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5 Habits That The Smartest People In The World Have In Common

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5 Habits That The Smartest People In The World Have In Common

A lot of people seem to believe that successful people spend a majority of their time working overtime and frequently have sleepless nights. It would be a very big mistake to equate success with that of a person who has a workaholic mindset. It may be surprising to you, but many of the world’s smartest people take their weekends to relax and spend time with their family, themselves, and their goals. Have you ever wondered what some of the world’s smartest people did to help them achieve their goals? Check out these 5 habits to see if you have something in common with them.

1. Adopt a hobby that they can practice every day

Successful people know that there is a lot more to life than working, sleeping, and eating. Even they have to be able to relax and enjoy some downtime every now and again. That’s why the world’s smartest people engage in one or more activities that they love. When you’re able to pick up a hobby that you can practice every day it may actually help you become more successful. For example, playing a musical instrument improves motor and analytical skills as well as creativity. Having hobbies can be very beneficial to your work life to help you further your success.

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2. Summarize what they read and what they learn through writing

When it comes to reading, summarizing is extremely helpful and smart. It helps you look for and find the main points and important details in each paragraph that you read. When it comes to being an effective learner, it’s all about being able to identify and understand those main points and details. If you’re unsure how to summarize effectively, try writing 2-3 bullet point statements that communicate what the author says.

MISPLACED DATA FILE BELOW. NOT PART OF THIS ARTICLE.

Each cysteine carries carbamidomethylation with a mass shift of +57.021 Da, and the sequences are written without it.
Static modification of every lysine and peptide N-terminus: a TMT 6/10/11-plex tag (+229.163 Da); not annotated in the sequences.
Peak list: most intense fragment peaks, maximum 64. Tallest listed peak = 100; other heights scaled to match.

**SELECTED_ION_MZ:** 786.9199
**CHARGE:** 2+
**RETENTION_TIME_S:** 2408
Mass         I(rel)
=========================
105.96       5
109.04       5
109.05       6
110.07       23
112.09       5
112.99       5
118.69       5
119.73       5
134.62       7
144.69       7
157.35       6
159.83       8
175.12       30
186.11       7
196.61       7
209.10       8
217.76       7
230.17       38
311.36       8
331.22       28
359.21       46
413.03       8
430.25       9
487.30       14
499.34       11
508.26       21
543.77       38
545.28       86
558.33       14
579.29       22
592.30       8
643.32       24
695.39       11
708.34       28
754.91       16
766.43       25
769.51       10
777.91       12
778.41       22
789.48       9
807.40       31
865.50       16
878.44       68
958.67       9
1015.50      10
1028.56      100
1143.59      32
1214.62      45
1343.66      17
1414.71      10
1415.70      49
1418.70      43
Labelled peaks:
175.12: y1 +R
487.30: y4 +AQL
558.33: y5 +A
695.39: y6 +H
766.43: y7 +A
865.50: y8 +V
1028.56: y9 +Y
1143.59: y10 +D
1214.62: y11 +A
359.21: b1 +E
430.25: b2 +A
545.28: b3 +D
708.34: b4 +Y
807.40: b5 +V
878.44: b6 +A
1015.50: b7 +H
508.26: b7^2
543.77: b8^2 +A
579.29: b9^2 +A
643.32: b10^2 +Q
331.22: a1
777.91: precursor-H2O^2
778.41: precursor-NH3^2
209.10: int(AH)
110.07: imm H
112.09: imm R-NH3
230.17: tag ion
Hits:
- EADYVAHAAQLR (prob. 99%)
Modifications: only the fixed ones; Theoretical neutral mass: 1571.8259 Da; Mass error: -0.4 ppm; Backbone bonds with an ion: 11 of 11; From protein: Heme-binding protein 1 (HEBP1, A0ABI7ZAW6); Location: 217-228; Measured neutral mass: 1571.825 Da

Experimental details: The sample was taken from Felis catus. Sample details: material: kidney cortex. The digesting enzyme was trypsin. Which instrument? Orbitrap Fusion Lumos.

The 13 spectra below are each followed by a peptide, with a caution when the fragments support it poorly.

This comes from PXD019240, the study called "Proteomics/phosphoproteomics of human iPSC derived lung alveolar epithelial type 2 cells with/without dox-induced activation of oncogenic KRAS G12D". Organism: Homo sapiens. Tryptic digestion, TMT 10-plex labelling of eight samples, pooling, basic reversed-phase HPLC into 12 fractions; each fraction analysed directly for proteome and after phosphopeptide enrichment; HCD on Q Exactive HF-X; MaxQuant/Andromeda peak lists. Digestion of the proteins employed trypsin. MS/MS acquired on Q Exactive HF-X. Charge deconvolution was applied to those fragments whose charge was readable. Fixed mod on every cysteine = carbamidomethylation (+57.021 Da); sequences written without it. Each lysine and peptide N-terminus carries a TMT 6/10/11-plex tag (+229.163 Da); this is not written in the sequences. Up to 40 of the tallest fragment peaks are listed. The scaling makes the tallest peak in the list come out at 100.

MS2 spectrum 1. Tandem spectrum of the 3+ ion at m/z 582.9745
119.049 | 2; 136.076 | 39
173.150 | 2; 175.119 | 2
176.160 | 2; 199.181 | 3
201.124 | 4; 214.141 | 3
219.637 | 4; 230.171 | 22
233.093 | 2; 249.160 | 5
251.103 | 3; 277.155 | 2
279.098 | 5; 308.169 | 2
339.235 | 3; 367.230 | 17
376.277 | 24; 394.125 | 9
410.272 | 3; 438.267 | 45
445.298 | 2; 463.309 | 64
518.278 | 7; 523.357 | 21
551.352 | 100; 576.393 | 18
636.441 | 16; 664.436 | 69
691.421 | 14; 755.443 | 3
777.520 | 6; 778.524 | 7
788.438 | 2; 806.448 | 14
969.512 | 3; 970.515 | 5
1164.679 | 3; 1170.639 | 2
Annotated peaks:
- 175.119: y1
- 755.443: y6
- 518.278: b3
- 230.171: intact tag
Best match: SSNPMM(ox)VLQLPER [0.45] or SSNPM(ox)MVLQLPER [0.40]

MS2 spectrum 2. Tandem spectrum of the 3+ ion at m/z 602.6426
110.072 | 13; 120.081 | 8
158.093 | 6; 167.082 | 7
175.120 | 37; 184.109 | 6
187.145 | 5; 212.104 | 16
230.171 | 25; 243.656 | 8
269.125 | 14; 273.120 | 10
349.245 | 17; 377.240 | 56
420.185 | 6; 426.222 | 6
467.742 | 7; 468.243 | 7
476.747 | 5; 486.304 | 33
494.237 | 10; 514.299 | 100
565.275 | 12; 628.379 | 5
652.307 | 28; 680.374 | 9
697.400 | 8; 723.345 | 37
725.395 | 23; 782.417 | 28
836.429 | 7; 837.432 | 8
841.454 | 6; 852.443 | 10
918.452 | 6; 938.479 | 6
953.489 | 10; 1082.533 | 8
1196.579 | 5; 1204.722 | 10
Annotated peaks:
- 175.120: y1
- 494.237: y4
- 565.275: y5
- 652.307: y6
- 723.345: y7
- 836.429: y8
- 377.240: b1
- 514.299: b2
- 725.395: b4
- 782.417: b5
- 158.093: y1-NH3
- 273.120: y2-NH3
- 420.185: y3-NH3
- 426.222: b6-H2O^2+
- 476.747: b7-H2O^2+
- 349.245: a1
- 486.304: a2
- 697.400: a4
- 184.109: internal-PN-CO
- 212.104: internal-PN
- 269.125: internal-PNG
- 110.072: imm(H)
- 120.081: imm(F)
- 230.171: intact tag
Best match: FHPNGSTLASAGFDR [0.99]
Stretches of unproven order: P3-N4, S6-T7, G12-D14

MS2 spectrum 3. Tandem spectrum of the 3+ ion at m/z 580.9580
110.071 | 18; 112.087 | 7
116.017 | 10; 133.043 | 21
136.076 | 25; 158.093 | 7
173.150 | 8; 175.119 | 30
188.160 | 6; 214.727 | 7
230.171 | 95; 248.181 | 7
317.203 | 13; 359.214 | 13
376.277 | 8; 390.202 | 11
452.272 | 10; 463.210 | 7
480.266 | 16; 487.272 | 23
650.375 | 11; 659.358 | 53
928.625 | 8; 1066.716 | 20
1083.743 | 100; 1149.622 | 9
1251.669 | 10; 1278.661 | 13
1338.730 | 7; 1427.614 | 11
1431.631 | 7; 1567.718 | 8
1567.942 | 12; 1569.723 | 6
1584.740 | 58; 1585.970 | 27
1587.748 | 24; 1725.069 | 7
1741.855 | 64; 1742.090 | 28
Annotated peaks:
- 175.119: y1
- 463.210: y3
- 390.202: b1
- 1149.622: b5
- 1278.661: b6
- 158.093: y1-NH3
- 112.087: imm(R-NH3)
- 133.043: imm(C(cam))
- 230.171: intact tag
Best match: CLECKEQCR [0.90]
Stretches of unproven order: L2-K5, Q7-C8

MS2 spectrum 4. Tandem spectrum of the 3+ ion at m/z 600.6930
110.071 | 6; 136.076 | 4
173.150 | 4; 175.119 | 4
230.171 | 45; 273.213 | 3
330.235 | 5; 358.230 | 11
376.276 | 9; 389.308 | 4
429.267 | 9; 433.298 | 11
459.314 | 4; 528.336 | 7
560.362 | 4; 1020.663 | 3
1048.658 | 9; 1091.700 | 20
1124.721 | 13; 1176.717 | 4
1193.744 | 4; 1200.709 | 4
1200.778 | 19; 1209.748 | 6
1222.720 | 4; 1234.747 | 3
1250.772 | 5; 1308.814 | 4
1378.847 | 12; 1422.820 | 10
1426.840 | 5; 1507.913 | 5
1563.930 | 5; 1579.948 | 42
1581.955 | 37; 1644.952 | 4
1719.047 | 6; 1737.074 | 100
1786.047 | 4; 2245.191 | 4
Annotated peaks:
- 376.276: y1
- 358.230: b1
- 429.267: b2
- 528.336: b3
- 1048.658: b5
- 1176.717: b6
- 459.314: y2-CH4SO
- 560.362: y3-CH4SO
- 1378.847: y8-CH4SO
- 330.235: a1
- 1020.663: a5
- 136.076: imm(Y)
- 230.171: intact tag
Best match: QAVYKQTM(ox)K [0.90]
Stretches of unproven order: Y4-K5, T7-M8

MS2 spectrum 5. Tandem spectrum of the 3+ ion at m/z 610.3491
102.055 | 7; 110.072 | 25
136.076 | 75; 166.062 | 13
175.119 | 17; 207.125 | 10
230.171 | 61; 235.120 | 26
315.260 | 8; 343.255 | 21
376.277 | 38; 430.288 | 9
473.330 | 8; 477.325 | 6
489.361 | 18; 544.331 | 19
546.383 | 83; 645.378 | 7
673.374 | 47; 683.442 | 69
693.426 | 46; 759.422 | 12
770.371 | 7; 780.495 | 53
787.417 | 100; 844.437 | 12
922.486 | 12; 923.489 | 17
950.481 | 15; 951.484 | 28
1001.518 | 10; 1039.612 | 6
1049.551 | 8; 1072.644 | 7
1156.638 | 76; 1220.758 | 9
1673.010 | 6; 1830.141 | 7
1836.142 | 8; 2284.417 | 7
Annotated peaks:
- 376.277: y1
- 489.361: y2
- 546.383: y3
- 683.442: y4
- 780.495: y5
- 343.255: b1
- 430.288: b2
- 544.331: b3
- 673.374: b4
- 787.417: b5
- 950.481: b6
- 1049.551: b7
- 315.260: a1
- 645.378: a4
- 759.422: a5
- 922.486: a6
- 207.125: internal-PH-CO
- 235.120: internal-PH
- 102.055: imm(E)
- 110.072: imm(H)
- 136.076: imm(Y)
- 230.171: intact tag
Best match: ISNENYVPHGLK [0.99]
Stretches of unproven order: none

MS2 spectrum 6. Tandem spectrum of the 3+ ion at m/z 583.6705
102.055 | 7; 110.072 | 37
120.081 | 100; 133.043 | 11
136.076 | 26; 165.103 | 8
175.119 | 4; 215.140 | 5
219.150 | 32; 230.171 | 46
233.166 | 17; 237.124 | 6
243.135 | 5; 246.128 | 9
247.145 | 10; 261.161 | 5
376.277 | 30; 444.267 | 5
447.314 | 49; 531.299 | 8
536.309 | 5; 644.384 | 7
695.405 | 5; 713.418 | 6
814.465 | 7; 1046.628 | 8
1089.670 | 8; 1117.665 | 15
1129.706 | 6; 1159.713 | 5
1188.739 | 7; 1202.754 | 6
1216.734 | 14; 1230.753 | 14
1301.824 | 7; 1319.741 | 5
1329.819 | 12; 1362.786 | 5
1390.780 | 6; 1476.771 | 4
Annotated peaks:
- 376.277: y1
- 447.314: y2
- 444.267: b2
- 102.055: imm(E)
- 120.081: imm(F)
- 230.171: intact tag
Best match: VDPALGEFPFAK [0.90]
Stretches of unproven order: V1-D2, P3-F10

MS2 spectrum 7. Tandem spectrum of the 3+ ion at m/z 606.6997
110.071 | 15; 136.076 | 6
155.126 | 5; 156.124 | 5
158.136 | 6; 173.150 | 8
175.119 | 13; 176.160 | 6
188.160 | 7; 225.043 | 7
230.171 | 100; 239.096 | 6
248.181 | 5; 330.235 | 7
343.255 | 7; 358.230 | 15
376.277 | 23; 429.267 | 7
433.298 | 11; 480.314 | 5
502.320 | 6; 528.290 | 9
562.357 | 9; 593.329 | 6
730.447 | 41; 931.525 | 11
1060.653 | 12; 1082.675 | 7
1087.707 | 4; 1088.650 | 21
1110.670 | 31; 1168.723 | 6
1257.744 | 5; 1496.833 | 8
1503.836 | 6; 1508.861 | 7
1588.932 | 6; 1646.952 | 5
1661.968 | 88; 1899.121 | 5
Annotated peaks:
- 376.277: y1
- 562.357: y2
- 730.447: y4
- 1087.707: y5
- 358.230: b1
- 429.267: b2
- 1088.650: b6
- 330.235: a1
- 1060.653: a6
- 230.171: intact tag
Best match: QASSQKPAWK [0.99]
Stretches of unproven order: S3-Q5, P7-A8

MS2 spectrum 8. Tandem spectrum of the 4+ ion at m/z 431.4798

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3. Share what they learn with others

It’s very important to keep yourself in the mindset that you can always learn something new every day. It’s equally as important to share that knowledge with others. You take in new information and retain it through the books you read and web searches all the time. You have the ability to share that with those around you, and that is extremely meaningful.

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4. Come up with 10 ideas every day

It may sound like a pretty exhausting thing to do at first. You’re probably already thinking to yourself, “Won’t I run out of ideas?” I can see where you’re coming from, but it’s one of the most powerful ways to transform and improve your life. For one, it improves creativity and your problem-solving abilities. Two, it helps to prepare you to respond to almost any situation. And three, it gives your brain that daily mental practice it needs which will increase your psychological energy.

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5. Follow their questions instead of simply raising them